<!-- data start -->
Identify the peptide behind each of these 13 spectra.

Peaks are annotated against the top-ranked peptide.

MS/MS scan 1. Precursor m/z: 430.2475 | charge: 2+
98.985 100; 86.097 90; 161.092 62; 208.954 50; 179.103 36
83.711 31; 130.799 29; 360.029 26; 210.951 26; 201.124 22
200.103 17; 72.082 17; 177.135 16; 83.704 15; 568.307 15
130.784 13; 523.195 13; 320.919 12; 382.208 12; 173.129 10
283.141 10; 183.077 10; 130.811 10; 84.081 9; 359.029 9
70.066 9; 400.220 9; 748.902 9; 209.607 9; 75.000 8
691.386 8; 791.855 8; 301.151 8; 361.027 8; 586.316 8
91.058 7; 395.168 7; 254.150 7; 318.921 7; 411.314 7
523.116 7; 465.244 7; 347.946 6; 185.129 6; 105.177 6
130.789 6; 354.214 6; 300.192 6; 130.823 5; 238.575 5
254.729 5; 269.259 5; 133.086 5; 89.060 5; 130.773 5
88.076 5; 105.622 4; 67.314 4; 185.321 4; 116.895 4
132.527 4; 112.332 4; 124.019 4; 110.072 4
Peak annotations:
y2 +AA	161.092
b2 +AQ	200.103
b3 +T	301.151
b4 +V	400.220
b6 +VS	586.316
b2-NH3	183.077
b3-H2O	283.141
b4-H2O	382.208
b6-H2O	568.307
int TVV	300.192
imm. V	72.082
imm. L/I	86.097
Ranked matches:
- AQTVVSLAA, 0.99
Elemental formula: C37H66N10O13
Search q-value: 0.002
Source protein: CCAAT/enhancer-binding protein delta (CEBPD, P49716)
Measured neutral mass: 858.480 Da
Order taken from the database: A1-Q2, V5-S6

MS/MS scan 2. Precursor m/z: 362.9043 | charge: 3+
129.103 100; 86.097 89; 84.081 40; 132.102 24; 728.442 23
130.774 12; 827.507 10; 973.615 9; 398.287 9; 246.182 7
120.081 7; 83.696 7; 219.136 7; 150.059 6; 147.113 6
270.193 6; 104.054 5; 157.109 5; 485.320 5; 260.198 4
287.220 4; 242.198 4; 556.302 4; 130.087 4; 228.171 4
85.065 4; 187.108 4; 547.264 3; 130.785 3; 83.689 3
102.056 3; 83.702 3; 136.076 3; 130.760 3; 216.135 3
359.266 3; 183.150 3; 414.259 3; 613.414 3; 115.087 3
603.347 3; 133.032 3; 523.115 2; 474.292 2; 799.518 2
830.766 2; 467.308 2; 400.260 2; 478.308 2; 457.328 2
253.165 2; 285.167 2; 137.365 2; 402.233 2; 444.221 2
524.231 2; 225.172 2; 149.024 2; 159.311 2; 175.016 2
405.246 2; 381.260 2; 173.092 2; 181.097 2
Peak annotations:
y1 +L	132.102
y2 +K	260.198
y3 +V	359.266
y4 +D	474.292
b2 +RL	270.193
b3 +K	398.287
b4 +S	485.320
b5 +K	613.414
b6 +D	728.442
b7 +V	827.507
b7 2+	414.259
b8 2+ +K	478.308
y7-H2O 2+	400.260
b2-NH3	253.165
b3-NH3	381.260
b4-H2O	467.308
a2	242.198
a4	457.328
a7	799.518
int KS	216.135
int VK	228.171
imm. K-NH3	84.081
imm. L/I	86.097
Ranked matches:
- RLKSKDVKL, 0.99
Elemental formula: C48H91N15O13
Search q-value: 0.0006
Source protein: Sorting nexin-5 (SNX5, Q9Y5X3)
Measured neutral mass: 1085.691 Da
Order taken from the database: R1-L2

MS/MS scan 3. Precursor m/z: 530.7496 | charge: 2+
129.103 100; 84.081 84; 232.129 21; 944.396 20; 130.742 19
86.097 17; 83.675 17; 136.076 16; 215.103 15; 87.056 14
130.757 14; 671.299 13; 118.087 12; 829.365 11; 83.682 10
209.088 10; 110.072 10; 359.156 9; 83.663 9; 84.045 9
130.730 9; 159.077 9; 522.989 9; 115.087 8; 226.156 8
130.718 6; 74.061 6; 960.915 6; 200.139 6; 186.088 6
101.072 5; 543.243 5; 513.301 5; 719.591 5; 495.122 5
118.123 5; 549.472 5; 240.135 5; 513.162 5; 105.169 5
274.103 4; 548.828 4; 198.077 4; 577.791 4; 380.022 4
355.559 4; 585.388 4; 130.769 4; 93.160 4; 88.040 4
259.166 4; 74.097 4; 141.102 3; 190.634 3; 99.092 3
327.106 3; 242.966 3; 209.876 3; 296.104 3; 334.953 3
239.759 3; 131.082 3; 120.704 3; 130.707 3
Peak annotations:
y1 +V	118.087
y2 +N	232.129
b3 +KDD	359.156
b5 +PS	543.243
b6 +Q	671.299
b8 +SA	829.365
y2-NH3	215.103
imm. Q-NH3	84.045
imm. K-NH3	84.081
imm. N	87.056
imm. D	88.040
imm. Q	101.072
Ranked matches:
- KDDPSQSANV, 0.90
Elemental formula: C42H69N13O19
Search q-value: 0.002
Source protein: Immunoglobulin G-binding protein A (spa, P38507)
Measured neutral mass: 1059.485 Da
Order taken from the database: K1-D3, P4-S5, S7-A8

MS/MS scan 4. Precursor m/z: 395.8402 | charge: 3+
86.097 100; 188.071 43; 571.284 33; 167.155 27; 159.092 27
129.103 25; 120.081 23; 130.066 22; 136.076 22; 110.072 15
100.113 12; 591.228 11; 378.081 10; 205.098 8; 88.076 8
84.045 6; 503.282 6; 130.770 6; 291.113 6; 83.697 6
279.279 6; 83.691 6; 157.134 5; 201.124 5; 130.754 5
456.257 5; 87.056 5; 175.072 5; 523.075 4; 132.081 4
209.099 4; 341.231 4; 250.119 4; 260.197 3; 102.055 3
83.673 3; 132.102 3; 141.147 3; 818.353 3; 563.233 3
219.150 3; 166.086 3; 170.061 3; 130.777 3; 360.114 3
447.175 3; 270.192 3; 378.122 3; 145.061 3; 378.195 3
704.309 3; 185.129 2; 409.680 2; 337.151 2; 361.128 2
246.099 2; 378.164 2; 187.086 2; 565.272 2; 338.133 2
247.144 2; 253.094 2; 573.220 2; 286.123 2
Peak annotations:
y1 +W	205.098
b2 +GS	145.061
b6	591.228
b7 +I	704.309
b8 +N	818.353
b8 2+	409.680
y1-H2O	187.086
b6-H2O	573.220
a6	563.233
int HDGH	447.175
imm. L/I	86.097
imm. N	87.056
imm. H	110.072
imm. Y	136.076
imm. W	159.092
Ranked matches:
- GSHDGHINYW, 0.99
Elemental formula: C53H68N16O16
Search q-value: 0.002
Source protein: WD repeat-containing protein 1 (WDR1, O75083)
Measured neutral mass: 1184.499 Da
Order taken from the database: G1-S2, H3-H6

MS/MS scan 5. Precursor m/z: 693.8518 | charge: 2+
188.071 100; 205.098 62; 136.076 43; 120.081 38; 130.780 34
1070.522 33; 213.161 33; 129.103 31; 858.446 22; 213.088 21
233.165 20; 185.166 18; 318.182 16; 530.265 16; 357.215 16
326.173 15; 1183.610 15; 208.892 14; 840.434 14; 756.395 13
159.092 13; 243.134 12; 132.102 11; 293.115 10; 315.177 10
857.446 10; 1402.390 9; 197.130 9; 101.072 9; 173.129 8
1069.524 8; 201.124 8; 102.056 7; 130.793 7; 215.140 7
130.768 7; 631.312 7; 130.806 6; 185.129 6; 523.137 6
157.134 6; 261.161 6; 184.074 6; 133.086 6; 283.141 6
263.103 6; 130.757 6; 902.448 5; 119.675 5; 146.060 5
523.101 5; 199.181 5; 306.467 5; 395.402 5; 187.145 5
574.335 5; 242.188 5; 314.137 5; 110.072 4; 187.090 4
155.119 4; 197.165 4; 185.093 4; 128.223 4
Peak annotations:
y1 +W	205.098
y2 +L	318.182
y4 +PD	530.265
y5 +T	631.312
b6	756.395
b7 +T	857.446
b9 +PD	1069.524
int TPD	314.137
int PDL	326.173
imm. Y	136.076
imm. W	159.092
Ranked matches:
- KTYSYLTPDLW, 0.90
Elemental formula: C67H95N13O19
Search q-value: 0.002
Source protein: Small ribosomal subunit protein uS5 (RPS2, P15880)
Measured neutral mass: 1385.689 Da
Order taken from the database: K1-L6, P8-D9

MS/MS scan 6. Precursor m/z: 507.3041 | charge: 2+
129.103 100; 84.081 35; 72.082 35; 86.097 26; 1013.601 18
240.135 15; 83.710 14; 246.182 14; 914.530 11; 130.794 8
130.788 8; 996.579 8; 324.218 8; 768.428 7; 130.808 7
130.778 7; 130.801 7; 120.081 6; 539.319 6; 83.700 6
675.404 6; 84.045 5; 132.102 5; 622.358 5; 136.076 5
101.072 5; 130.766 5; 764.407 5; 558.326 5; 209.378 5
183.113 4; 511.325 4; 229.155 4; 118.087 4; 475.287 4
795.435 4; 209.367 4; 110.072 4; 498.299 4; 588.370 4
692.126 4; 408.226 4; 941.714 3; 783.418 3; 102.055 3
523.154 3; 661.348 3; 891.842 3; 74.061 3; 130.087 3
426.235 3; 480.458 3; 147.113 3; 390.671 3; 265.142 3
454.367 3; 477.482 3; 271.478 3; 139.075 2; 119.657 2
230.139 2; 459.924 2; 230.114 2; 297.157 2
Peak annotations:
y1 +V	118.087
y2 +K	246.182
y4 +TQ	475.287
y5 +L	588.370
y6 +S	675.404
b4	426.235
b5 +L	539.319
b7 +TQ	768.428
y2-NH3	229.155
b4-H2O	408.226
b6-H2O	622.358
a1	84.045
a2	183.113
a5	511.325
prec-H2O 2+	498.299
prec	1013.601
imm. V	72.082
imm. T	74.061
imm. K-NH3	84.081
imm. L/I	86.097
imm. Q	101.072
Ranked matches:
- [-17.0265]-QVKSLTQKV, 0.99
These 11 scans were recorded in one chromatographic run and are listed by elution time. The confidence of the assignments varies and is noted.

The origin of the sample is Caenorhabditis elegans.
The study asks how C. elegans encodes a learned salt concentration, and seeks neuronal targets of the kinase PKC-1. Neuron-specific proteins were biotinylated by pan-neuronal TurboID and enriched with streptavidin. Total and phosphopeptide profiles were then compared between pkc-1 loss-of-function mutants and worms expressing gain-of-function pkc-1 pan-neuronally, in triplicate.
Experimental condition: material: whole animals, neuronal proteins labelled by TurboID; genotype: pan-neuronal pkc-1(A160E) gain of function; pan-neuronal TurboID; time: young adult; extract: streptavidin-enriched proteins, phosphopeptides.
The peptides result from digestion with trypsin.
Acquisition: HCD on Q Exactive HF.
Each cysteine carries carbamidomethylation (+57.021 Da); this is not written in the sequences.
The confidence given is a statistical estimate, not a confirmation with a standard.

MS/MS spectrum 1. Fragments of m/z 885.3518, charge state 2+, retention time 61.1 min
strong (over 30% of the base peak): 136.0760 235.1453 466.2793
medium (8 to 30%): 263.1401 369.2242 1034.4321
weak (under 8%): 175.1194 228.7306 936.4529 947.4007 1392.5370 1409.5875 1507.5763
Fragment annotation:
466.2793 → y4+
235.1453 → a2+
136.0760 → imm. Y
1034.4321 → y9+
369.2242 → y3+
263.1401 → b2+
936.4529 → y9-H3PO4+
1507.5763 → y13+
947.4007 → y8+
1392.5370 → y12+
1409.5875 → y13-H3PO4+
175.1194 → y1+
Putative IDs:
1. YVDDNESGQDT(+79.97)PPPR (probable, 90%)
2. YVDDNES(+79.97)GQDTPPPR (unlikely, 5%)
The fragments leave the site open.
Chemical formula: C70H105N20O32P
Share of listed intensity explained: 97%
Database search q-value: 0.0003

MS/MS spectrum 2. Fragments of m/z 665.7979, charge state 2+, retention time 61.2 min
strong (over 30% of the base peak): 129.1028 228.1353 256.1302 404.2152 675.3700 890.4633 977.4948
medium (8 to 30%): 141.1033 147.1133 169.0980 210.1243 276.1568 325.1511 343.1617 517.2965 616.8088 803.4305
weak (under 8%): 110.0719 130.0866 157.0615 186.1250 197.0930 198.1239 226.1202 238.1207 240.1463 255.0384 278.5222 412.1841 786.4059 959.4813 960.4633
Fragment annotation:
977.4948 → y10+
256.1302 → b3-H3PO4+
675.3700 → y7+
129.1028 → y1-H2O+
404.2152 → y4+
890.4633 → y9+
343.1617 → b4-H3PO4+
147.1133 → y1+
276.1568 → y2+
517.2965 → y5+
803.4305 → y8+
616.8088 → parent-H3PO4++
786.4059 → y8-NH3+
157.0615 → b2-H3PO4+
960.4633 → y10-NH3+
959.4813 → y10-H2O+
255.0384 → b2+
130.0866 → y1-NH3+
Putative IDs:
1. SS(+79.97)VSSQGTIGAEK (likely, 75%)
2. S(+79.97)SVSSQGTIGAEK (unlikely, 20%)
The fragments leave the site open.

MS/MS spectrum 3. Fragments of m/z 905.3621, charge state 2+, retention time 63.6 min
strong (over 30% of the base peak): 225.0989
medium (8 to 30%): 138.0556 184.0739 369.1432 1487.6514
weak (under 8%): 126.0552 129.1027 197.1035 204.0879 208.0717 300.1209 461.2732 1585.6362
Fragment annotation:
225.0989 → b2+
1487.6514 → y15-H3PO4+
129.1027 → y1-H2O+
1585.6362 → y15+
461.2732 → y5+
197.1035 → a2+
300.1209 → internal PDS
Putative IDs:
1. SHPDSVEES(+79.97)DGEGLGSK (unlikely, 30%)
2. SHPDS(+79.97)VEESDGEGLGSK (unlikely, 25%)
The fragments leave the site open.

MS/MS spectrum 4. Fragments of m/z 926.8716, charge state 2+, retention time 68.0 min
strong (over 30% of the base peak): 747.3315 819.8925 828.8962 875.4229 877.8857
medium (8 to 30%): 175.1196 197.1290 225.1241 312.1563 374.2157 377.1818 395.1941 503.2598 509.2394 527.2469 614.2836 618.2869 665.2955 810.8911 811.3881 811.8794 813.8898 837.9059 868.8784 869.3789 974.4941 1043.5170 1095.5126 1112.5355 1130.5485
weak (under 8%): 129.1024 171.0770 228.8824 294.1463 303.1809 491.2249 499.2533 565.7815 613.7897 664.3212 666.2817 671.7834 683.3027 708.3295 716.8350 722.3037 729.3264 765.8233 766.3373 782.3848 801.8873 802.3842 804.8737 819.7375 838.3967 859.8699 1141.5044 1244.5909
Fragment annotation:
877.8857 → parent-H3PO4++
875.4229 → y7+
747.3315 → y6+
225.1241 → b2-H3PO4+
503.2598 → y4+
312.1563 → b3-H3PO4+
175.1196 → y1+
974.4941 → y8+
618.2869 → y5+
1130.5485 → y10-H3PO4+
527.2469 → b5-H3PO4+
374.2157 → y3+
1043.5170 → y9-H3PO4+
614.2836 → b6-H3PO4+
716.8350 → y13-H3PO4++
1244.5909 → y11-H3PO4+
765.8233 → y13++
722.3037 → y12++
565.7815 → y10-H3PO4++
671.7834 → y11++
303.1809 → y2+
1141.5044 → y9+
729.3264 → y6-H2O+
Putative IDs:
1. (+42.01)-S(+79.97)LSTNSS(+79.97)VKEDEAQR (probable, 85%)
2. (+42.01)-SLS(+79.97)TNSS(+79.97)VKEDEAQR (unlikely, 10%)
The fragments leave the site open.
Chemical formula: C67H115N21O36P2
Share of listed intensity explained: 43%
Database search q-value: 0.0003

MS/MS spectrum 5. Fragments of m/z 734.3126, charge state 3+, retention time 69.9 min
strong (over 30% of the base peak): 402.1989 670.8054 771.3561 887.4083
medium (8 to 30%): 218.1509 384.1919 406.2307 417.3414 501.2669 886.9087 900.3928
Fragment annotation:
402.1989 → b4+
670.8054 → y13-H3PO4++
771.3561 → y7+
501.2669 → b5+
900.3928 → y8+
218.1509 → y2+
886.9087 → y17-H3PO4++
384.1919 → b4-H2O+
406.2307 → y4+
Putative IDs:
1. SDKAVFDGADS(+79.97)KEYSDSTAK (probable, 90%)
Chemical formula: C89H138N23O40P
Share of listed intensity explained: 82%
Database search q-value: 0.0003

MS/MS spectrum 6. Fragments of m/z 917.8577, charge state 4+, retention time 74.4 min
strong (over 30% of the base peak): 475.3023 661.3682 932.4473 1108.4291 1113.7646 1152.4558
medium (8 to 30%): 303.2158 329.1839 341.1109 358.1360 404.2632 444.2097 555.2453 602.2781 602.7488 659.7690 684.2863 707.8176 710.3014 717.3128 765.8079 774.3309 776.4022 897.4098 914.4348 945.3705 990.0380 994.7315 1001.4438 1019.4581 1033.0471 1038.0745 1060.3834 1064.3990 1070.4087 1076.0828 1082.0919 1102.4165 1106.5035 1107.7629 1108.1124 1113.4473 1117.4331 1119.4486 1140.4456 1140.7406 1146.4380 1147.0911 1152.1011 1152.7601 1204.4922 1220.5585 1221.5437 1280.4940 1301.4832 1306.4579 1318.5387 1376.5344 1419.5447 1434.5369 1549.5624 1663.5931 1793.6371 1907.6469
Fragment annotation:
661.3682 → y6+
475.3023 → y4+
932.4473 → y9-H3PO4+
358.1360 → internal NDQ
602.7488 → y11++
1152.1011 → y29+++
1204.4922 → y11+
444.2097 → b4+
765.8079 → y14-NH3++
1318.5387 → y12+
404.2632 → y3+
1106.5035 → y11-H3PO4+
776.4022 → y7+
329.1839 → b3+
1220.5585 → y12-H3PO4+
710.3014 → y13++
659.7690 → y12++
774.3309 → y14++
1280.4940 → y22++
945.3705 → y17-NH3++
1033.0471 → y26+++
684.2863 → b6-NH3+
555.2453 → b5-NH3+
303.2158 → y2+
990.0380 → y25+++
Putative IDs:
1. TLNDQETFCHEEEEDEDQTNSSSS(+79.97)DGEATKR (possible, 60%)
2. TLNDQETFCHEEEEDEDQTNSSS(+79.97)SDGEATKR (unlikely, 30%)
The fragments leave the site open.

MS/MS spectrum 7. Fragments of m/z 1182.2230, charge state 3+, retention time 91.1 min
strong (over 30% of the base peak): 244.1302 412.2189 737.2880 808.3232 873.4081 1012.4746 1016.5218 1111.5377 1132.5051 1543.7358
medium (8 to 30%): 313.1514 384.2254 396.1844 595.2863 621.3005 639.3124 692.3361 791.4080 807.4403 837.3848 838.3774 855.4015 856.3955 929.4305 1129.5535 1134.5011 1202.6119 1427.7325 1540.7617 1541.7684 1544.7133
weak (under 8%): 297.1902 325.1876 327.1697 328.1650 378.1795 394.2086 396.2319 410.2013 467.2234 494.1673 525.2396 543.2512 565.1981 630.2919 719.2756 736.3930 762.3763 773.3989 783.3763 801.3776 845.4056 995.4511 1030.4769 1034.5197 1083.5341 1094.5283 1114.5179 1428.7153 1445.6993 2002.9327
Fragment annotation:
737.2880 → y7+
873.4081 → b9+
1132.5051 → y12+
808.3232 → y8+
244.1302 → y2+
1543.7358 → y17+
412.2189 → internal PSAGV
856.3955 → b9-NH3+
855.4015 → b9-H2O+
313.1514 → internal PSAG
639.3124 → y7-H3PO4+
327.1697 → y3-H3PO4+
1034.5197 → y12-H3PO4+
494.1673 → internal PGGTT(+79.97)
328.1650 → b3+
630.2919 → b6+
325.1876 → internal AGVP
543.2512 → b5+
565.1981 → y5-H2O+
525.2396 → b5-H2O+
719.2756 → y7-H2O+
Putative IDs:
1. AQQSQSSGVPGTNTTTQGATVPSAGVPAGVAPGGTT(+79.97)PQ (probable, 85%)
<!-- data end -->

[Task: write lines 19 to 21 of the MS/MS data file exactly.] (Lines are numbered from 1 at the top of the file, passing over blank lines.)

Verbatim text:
b2 +AQ	200.103
b3 +T	301.151
b4 +V	400.220